MPs and peers may be banished from Palace of Westminster for 20 YEARS

MPs and peers may be banished from Palace of Westminster for 20 YEARS

December 26, 2021

MPs and peers may be banished from Palace of Westminster for 20 YEARS under shock renovation plans that could cost £14 BILLION

  • Plans are based on the most intensive survey work yet on the 19th Century site
  • There will be anger at the potential £14 billion cost for the works to start in 2027
  • Confusion remains over where MPs would meet with plans for replica Commons

MPs and peers would be banished from the Palace of Westminster for 20 years under shock new renovation plans that could cost taxpayers an ‘eye-watering’ £14 billion.

The Mail on Sunday understands the plans, which would see parliamentarians ‘decanted’ into temporary premises for 20 years, are based on the most intensive survey work yet on the crumbling 19th Century World Heritage Site.

But the shock timescale, said to be set out in ‘preliminary’ estimates by the official body drawing up the renovation plans, will spark fury from many MPs as they were originally told the decant would last just six years. 

MPs and peers would be banished from the Palace of Westminster for 20 years under shock new renovation plans that could cost taxpayers an ‘eye-watering’ £14 billion

There will also be anger at the potential £14 billion cost for the works, due to start in 2027, as original estimates had put the figure at £4 billion. 

Tory MP David Jones said last night: ‘Sending the Mother of Parliaments into exile for two decades and at such an eye-watering cost will be totally unacceptable to many colleagues.’

But sources close to the Houses of Parliament Restoration and Renewal sponsor body pointed to the scale of the works needed.

They suggested that the 20-year decant was a worst-case option, and the works could be done within 12 years. 

And they claimed that many MPs’ preferred option – staying put in the Palace while the works were done around them – would take more than 30 years and cost an ‘astronomical’ amount.

It is now nine years since a parliamentary report said the Palace of Westminster, built to replace a medieval complex that burnt down in 1834, was so ridden with fire-safety problems, leaking roofs and asbestos that if it ‘were not a listed building of the highest heritage value, its owners would probably be advised to demolish and rebuild’.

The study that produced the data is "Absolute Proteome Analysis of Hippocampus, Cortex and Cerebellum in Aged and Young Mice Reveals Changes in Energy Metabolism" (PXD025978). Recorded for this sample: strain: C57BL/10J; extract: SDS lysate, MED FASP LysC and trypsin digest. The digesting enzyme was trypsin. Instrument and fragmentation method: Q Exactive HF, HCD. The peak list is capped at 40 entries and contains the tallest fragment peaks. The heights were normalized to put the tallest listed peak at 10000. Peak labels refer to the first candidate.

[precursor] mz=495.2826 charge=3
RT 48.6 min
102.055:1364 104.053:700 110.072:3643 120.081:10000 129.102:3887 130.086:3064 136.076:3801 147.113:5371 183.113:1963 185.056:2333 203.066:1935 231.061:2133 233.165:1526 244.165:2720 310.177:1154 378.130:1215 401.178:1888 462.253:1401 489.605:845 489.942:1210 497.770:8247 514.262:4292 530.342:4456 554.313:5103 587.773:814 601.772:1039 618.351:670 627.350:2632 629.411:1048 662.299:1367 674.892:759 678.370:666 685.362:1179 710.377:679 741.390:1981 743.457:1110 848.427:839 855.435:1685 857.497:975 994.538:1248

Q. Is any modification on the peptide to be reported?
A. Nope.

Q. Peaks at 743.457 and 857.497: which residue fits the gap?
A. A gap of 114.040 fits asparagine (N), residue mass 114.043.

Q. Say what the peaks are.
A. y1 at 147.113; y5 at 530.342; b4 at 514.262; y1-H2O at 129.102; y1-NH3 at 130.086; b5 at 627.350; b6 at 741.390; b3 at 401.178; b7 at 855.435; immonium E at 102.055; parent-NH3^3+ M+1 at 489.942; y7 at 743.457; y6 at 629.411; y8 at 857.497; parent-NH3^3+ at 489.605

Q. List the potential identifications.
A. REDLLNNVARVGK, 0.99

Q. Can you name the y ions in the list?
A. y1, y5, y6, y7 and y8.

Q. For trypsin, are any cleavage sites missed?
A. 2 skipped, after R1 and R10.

There will also be anger at the potential £14 billion cost for the works, due to start in 2027, as original estimates had put the figure at £4 billion

And four years ago, this paper revealed how the plumbing at the Victorian palace, completed in 1876, was so bad that sewage was seeping into a basement.

But it is now understood more detailed surveys had now uncovered ‘asbestos in 2,500 places which will take about 300 people at least two-and-a-half years to remove or make safe’. 

Sources close to the renovation works said that more than £120 million a year was already being spent just to keep the building, adding: ‘The Palace is falling apart faster than it can be fixed.’ 

In a vote in 2018, the Commons did agree to move out for the works. But MPs understood that the decant would be for six years while others baulk at the prospect of spending billions on the repairs.

However, the figures of six years and £4billion have since been dismissed as very early estimates. 

But confusion remains over where MPs would meet ‘in exile’, with plans for replica Commons Chamber in the nearby Richmond House office block currently on hold and a ‘pop-up’ Chamber stored in Milton Keynes meant for emergency use only.

A spokesperson for the Restoration and Renewal Programme declined to confirm the 20-year plan last night, saying ‘any early information is based on preliminary analysis’. 

He added: ‘We are developing a detailed restoration plan that will give the most accurate costs and timescales ever developed for the complex and essential work needed.’

MPs are due to vote on the final plans in 2023. Commons Leader Jacob Rees-Mogg declined to comment on the reported new figures but said he would be ‘concerned if these figures are accurate’.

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